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Primero Youth Leadership Summit flashes a bright horizon

The Innovation Center transformed into a dynamic space where the spirit of celebration
Primero Youth Leadership Summit

St. Vrain Valley Schools, or SVVSD, played host to the Primero Youth Leadership Summit on Saturday with a youth leadership conference designed to empower first-generation students towards college and career opportunities. 

The event, held at the Innovation Center, served as a meeting place of support for students seeking guidance, resources and connections for navigating the often-challenging path to higher education and professional success.

Throughout the day, attendees were afforded the chance to delve into a diverse array of sessions, each tailored to address critical aspects of their educational and career endeavors. From exploring pathways offered within SVVSD to receiving vital counsel on navigating the intricate landscape of financial aid for college, the summit aimed to equip students with a comprehensive toolkit for success. 

As attendees entered the Innovation Center, they were greeted by a bustling array of booths from various educational groups. Among the participants were Front Range Community College, the University of Colorado, Opportunity CLIMB’s IT Certifications, the Career Elevation and Technology Center and P-TECH — a program that provides opportunities for students to earn an Associate’s Degree free of charge while still in high school.

Stepping into the Innovation Center during the Primero Youth Leadership Summit was akin to crossing the threshold into a boisterous celebration, reminiscent of the spirited surroundings of Cinco de Mayo at Roosevelt Park. The air hummed with energy and excitement, enveloping attendees in an atmosphere of festivity. 

“Education is about celebration. We want our students to be excited about their future. They have a very bright future in front of them, and education can make so many things exciting,” said Diane Lauer, chief academic officer at SVVSD.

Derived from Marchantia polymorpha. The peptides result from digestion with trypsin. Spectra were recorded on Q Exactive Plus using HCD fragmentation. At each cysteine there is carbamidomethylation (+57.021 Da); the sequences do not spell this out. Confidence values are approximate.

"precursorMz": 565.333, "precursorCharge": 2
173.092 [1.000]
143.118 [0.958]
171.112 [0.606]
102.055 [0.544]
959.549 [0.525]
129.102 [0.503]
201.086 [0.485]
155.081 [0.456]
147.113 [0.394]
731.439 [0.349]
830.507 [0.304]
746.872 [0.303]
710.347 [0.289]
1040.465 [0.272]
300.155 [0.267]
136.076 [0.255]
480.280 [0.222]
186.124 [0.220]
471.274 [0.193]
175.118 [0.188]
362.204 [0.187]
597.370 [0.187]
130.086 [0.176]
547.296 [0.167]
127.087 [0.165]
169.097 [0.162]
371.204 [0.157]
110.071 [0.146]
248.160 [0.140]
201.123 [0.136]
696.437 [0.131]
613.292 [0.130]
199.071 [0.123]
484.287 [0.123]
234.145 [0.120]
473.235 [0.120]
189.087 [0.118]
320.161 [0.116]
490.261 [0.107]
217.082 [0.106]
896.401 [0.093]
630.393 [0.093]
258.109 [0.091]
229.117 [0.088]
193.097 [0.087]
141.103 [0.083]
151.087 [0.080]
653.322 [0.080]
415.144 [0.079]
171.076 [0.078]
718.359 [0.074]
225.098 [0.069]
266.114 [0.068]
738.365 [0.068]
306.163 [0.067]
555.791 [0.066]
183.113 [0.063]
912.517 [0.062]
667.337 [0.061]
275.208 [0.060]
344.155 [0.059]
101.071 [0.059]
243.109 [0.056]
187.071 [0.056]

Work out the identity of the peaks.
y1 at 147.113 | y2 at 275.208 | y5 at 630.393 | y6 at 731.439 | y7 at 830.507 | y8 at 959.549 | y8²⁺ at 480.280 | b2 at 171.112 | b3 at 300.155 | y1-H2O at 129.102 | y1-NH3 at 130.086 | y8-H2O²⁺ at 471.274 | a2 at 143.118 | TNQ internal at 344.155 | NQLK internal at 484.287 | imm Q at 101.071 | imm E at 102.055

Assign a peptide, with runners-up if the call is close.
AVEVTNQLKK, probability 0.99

The Innovation Center, typically a hub of technology and learning, transformed into a dynamic space where the spirit of celebration merged seamlessly with the pursuit of knowledge, creating an awakening atmosphere.

“For us, it’s about sharing awareness about opportunity. Our target audience is our middle and high school students. For the middle school students, we want to expose them and their families to the career pathways that we’re offering at the high schools, as well as programs here at the Innovation Center,” said Patrick Kilcullen, priority programs coordinator at SVVSD. “And then for our high school students, we really want to expose them to opportunities for after graduation.”

Discussing the importance of in-person events, Lauer emphasized the lessons learned during the COVID-19 pandemic era. While acknowledging the effectiveness of online platforms in connecting people, she underscored the value of physical gatherings. She stressed the unique strength and significance of face-to-face interactions, suggesting that despite the convenience of virtual connectivity, the tangible and communal aspects of physical gatherings remain essential.

“We had over 170 students and parents at this event. We started this back in 2019 and then COVID interrupted, and now we’re just getting back to hosting it again,” Kilcullen mentioned.

The leadership summit also witnessed a powerful keynote address by Dr. Jose Luis Zelaya, a recent Ph.D. graduate from Texas A&M University. His compelling story unfolded as he stood before the audience, expressing gratitude and humility. 

Sharing glimpses of his challenging upbringing in San Pedro Sula, Honduras, considered one of the most dangerous cities globally, Zelaya painted a striking picture of growing up amidst poverty and violence. He accentuated that his purpose was not to dwell on sadness but to reflect on how pursuing higher education and a university career can create a generational impact.

“Education changed me, empowered me and inspired me to understand that I am not an example; instead, I am a sample of the potential and capacity found in our communities. Education is power,” Zelaya declared.